Alberta bans spears in big game hunting

Starting with the 2018 hunting season, spears will no longer be allowed for hunting big game in Alberta.

Updated hunting regulations 'ensure big game animals are not subjected to unnecessary suffering'

U.S. hunter Josh Bowmar poses with a bear he killed with a spear in August 2016. (YouTube)

Alberta's NDP government is banning the use of spears for hunting big game animals.

New hunting regulations announced Wednesday prohibit the use of spears and spear-throwing tools like atlatls — a type of stick hunters use to throw a dart or short spear at prey. The new rules also introduce new standards for ammunition.

"These changes will discourage reckless actions and ensure big game animals are not subjected to unnecessary suffering," reads a statement from the province. 

Starting with the 2018 hunting season, only rifles, shotguns and conventional archery gear will be legal for hunting big game animals including deer, elk, moose and bear. 

Big game hunters will also be required to use a minimum .24-calibre buckshot "to ensure a quick and effective kill." 

Those caught breaking the rules under Alberta's Wildlife Act could face up to $50,000 in fines or be sentenced to a year in jail.

"Modernizing our hunting regulations will ensure safety and prevent game from experiencing undue suffering," said Environment Minister Shannon Phillips in a statement.
Bowmar celebrates after killing the bear in Alberta. (YouTube)

The new regulations had been promised since August 2016, after a video surfaced online showing an American hunter throwing a spear at a black bear in northern Alberta and then cheering to celebrate his kill.

People around the world reacted angrily to the video. Some called the use of a spear barbaric. The controversy triggered a storm of angry letters to the province.

'I think that they're misinformed'

Ponoka atlatl and spear hunter Robert Edwards calls the ban a mistake. 

"I think that they're misinformed," said the longtime hunter who lives in Ponoka.

Edwards is part of the Alberta primitive skills society, one that promotes the use of primitive weaponry as well as bush craft, primitive living, and wilderness survival.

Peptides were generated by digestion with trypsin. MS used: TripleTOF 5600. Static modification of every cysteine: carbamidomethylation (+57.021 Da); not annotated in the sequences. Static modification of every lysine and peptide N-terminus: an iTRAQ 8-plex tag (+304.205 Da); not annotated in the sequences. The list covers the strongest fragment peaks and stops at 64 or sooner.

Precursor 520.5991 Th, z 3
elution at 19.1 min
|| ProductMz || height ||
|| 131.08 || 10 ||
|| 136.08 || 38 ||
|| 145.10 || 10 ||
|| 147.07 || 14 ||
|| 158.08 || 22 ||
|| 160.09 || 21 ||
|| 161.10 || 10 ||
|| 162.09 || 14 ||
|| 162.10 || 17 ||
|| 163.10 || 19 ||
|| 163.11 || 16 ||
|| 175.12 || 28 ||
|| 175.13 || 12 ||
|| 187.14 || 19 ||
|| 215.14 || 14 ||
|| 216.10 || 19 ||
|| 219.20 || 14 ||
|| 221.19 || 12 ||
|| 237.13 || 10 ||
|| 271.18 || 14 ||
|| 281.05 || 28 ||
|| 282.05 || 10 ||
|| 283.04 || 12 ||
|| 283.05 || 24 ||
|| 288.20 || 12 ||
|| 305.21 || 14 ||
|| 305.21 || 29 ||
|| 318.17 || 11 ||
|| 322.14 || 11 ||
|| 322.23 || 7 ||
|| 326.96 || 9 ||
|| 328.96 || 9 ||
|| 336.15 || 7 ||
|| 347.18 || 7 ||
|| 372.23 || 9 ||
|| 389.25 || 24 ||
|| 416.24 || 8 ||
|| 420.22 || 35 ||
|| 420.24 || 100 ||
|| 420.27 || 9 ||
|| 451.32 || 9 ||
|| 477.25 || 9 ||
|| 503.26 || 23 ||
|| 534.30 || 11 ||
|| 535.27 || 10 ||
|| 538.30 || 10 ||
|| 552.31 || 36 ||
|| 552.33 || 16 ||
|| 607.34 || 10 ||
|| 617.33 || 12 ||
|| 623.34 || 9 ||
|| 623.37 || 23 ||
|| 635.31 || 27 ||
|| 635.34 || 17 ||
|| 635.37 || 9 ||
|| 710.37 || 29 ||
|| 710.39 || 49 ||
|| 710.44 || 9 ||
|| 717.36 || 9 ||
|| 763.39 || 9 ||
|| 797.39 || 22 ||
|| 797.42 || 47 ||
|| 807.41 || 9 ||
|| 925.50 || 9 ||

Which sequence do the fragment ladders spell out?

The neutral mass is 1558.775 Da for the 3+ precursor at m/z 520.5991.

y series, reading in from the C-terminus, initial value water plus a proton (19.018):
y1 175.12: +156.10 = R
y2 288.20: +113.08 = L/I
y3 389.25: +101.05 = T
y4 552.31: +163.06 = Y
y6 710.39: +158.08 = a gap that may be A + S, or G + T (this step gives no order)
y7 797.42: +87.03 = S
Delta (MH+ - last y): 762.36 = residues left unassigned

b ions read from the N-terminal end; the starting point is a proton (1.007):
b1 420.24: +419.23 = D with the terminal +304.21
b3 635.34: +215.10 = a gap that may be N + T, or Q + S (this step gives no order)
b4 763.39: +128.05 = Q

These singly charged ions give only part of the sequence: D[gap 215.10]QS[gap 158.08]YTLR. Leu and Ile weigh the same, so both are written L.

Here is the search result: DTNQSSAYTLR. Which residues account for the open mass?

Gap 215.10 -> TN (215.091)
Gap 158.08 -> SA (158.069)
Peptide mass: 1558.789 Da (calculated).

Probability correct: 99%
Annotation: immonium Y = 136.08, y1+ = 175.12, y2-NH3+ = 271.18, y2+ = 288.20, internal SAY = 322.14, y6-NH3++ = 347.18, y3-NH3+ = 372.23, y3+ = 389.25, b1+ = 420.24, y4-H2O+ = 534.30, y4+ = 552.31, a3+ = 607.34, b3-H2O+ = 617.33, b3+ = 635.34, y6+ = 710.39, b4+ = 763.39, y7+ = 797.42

He says he uses the atlatl, a two-metre dart propelled by an arm-length throwing board, to provide for his family of six. 

"To make a knee-jerk reaction to remove the use of spears and atlatls in Alberta is a foolish move. It's going to set the platform to eliminate or ban other uses of primitive weaponry for example bow and arrows, and stone arrow points.

Edwards says there's nothing wrong with the video showing U.S. hunter Josh Bowmar posing with a bear that he killed with a spear in August 2016. 

"I have no problem with it. I think he did a fast, clean, efficient kill."

Small number of hunters affected

The number of hunters in the province who use spears or atlatls is very small according to outfitters.

Ryk Visscher began bow hunting over 40 years ago. He takes out more than 100 hunters each year for the last 30 to hunt moose and bears through central and northern Alberta.

In that time, he's never guided anyone wanting to use an atlatl or spear. 

"There's 100,000-plus hunters in Alberta and so what percentage would 10 be of 100,000 if that even?" Visscher said.

"I mean there's probably more people running around trying to kill things with a rock — hopefully not — because that's illegal now too. 

Pierce Krawetz, president of the Sarcee Fish and Game Association in Calgary, says spear hunting is incredibly difficult and takes "a very honed set of skills."

"We haven't had any contact with members who say it affects them because we don't really think we have any even in the province."

Alberta Environment and Parks said more than 3,900 responses from the public helped shape the new regulations. The new rules won't interfere with the rights of Indigenous hunters to practise traditional hunting methods, the province said.  

About 118,000 people hunt big game in the province each year. More than 90 per cent of them are Alberta residents.

The vast majority use firearms, with about 18 per cent getting a bow-hunting licence.